PRIDE Industries builds inclusive, diverse work environments where people with disabilities can thrive. Is your company seeking well-trained, reliable employees? Join our Employment Partner Network today.
Image of woman with brown hair and red shirt smiling
Sherryl Kubel had to re-learn how to complete many basic life skills following an accident.

“I’m on my way to building my career as a proposal writer. It’s like a dream come true!”

Alani Letang, anchor/reporter for Monterey’s KSBW8 Action News, details the work done by PRIDE Industries by employing people with disabilities all year long. She interviews several PRIDE Industries employees at the Defense Language Institute Foreign Language Center, who credit PRIDE Industries with giving them the skills and a sense of belonging by being able to go beyond their disabilities to become valuable employees.

Media Contact
Kat Maudru

PRIDE Industries is a social enterprise delivering business excellence to public and private organizations nationwide.

President and CEO Jeff Dern spoke to Brandon Darnell of the Visit Sacramento Podcast about PRIDE Industries’ history and our goals for the future. 

(This interview has been edited and condensed)

 

Brandon Darnell (BD): Hello, and welcome to this week’s episode of the Visit Sacramento Podcast. I’m your host, Brandon Darnell. Joining us this week is Jeff Dern, President and CEO of PRIDE Industries. Jeff, thanks for being here.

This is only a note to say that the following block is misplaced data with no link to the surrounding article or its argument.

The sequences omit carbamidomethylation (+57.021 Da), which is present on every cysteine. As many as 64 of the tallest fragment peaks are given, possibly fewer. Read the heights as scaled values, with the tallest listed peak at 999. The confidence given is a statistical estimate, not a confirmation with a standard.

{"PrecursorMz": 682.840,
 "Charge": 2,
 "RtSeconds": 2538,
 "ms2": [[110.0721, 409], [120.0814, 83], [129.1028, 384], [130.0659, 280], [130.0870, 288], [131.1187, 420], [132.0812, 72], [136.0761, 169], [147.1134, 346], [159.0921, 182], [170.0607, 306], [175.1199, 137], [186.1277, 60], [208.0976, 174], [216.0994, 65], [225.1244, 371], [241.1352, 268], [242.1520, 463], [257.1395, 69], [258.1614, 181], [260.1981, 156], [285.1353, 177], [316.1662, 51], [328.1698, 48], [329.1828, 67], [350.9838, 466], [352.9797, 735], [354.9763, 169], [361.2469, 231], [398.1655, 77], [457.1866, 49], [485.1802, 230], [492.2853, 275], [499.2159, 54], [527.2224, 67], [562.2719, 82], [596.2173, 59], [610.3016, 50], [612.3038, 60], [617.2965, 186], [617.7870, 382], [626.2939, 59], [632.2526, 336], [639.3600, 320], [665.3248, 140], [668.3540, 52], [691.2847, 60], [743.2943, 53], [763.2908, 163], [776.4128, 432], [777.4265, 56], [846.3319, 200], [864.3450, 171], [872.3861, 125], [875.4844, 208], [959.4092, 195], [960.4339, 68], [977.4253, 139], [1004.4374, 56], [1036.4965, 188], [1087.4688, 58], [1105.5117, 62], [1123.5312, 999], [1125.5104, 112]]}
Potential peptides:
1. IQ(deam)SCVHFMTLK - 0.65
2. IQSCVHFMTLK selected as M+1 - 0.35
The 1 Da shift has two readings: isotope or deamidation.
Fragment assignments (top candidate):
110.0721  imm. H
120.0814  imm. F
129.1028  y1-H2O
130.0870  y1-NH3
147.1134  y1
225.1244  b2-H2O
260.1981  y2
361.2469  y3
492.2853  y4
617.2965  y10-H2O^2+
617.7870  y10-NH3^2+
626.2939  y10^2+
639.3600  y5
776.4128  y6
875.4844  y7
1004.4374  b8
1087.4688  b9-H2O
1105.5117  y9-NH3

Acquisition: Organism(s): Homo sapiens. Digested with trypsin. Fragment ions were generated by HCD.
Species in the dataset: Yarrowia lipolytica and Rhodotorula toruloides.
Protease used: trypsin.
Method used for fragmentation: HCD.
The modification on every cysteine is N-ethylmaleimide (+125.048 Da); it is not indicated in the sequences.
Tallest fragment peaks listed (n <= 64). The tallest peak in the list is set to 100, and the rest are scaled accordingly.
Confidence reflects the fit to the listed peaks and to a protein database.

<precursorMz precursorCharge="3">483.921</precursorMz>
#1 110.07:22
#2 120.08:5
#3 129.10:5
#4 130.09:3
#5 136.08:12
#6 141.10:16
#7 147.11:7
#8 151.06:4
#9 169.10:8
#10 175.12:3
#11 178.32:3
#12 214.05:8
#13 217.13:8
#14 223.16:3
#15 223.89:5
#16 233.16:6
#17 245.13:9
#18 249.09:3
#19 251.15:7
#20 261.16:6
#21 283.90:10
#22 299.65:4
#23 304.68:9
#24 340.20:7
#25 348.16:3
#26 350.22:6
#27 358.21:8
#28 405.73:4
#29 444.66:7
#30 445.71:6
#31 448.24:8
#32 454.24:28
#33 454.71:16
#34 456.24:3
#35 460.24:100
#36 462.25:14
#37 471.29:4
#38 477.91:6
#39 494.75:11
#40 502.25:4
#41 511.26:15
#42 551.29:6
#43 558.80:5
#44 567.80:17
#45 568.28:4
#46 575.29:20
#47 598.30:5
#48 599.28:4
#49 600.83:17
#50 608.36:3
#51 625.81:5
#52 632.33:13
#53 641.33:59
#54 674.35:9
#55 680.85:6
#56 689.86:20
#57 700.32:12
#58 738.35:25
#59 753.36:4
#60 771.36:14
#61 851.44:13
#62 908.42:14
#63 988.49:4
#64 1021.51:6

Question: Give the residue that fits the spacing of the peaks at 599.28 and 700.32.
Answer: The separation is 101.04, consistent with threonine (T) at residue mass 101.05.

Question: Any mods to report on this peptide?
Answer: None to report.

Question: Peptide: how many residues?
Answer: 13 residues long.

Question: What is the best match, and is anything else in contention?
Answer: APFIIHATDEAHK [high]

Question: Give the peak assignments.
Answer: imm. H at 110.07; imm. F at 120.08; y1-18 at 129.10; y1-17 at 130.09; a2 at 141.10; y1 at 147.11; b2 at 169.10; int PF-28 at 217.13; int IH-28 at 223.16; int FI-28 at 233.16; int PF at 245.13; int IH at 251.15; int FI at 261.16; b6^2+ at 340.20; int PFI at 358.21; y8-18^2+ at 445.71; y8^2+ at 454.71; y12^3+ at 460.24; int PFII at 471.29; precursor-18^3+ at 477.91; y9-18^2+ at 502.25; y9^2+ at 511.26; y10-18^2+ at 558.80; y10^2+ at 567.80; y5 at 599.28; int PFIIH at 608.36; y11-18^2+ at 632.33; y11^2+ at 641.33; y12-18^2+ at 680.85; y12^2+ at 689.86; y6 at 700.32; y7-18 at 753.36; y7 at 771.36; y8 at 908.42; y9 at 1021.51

Jeff Dern (JD): Thanks, Brandon, great to be with you.

 

BD: PRIDE Industries has been around for quite a while. Can you give us some background on when you got started and what you do?

 

JD: PRIDE Industries is an amazing social enterprise founded in 1966 in Auburn, California. We were started as a nonprofit organization by parents from a church that had adult children with developmental disabilities. They wanted them to have opportunities to contribute to their community and gain independence—and you do that through employment. It was a grassroots nonprofit to start, and over the years, we’ve grown.

 

Michael Ziegler, our prior CEO who passed away in 2020, started with PRIDE Industries in 1983. He brought his entrepreneurial spirit and talent for building relationships with the community to create a self-sustaining organization.

 

What sets us apart is that we run a business based on contractual revenues with customers in multiple industries. At the same time, we’re also creating a social impact—we are a social enterprise. PRIDE Industries is now the leading employer of people disabilities across the country. We operate in over 16 states and have over 5,000 employees; over 50% are individuals with disabilities.